Family ties to Wisconsin and UW–Madison create enduring legacy
By Mason Braasch
At his 45th high school reunion, Steve Yamamoto said that he had “gone on to try just about everything,” and looking at his life, this was not an exaggeration.
Steve grew up in Madison. His father, Shinji Yamamoto, was a Wisconsin state architect who managed construction of many familiar and important state and university buildings. Robert J. McMahon, professor of chemistry at the University of Wisconsin-Madison, explained that Madison was an important place for the family, especially for Steve.
“He was very proud of Wisconsin because it was the place that offered his father a job after he was freed from a Japanese internment camp in Utah during World War II,” McMahon said.
Steve’s mother, Hifumi Yamamoto, was a familiar face on campus. Working for UW housing, she became a beloved figure, especially in her athletic activities such as volleyball, tennis, line dancing, yoga, cross country skiing, and Senior Olympics.
Steve and both of his siblings, Diane and JoAnn, received their bachelor’s degrees in chemistry from the University of Wisconsin-Madison before going on to get doctoral degrees in the field. Steve went to Penn State to earn his Ph.D.
Steve had a successful career in the chemical and chemical information science industries, working as a research chemist for Eastman Kodak Company, an associate professor of chemistry and administrator of the cooperative education program at Rochester Institute of Technology and senior editor of Ullmann’s Encyclopedia of Industrial Chemistry. He also helped develop chemical databases for DuPont Company and served as an internet consultant.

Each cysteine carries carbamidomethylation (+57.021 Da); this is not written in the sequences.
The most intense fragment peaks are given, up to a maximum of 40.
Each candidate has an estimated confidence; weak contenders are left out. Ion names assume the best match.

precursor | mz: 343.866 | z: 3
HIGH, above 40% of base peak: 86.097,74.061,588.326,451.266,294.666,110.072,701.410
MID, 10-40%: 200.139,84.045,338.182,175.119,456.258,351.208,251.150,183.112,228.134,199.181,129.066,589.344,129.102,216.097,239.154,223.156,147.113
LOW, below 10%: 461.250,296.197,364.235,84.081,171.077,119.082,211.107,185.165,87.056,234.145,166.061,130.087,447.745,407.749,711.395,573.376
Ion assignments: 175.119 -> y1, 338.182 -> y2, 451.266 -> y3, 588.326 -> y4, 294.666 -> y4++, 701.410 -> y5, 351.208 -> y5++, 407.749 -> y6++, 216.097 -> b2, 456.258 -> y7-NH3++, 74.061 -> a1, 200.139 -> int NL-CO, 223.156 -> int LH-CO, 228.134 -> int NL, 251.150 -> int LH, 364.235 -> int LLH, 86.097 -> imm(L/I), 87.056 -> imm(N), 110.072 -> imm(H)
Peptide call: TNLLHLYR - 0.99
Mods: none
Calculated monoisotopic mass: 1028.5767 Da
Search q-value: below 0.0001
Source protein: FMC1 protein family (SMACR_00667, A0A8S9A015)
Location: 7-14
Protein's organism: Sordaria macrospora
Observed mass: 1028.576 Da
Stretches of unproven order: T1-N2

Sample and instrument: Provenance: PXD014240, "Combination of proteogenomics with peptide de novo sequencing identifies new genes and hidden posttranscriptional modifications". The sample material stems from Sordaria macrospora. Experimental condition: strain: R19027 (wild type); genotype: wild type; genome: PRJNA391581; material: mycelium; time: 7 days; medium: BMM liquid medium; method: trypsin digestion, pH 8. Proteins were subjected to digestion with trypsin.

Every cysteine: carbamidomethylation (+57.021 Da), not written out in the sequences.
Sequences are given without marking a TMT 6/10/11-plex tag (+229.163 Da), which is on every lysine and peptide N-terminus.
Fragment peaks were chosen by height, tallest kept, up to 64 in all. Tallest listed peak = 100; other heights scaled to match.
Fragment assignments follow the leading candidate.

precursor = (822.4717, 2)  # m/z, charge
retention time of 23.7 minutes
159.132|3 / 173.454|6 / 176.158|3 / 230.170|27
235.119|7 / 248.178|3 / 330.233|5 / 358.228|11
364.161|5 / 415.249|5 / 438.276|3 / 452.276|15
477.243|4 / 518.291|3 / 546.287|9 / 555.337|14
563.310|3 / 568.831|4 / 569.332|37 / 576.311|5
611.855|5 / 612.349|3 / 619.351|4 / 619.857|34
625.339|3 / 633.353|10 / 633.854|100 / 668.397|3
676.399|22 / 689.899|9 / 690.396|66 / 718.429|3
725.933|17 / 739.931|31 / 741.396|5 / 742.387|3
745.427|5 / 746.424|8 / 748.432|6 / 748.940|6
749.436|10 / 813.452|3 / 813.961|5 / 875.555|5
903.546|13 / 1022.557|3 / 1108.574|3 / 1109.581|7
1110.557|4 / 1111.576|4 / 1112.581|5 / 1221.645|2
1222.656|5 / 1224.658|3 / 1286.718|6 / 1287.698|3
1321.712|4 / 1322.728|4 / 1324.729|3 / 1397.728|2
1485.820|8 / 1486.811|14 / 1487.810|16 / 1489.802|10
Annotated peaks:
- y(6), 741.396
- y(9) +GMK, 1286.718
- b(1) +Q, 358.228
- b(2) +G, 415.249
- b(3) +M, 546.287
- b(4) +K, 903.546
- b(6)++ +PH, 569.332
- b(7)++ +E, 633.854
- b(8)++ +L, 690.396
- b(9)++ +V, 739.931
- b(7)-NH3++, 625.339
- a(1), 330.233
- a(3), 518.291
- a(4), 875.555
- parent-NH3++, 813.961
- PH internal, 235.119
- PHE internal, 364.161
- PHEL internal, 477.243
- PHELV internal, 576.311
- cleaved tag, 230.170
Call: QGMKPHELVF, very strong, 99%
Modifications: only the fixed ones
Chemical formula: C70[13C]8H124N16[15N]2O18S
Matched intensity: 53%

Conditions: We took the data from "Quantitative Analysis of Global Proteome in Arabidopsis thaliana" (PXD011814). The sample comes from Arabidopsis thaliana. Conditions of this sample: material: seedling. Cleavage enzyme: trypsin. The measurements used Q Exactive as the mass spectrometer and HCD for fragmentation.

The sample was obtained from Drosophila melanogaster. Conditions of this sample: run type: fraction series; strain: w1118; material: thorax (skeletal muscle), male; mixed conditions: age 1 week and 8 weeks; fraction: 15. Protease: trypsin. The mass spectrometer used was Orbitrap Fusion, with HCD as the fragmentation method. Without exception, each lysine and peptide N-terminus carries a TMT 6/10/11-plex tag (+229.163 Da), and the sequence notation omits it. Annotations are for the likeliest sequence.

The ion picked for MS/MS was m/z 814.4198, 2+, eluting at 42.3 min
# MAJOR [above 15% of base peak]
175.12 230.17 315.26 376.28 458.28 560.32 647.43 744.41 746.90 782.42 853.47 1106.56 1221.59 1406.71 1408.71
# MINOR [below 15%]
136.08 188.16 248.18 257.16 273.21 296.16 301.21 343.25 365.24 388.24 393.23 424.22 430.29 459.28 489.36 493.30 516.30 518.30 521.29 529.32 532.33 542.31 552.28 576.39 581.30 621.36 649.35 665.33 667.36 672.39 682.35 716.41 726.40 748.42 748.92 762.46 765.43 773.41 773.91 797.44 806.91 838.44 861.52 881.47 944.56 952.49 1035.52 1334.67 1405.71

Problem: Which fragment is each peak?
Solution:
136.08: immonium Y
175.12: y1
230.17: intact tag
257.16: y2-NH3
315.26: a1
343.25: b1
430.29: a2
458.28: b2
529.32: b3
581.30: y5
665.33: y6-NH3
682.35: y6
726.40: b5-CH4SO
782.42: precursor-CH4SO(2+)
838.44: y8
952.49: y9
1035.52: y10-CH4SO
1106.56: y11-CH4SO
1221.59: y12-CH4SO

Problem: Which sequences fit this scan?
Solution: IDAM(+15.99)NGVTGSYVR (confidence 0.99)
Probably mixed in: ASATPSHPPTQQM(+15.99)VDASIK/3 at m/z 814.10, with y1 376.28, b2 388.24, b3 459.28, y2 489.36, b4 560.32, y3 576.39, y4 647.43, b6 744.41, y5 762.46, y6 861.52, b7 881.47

After retiring in 2003, Steve purchased an acre of fruit trees and coconuts in West Palm Beach, Florida, where he also worked as an adjunct professor of chemistry at community colleges in Broward and Palm Beach counties. After he was diagnosed with cancer in 2006, he constructed and maintained a Japanese restorative garden to help with his own battle with cancer and to assist others.
Steve unfortunately passed away in 2019 at the age of 76; however, his legacy, and the legacy of his family lives on at The University of Wisconsin-Madison. The Yamamoto Family Professorship recognizes the significance of both the State of Wisconsin and the University of Wisconsin to the Yamamoto family.
“The Yamamoto Family Professorship provides an enduring legacy of Steve and his family,” McMahon said. “This endowed professorship enables the department to recruit and retain outstanding faculty members.”
Today, AJ Boydston, who joined the department in 2018, holds the role of the Yamamoto Family Professor of Chemistry.
“The Yamamoto Family Professorship is a generous show of support and faith in our department’s mission,” Boydston said. “It’s a way to carry on a legacy of excellence in science as well as humanity. As I learn more about the history of the Yamamoto Family and their motivations for creating the professorship, it encourages me to take note of my roles on campus, as a mentor, educator, and researcher, and how I might be able to serve in the spirit of their name.”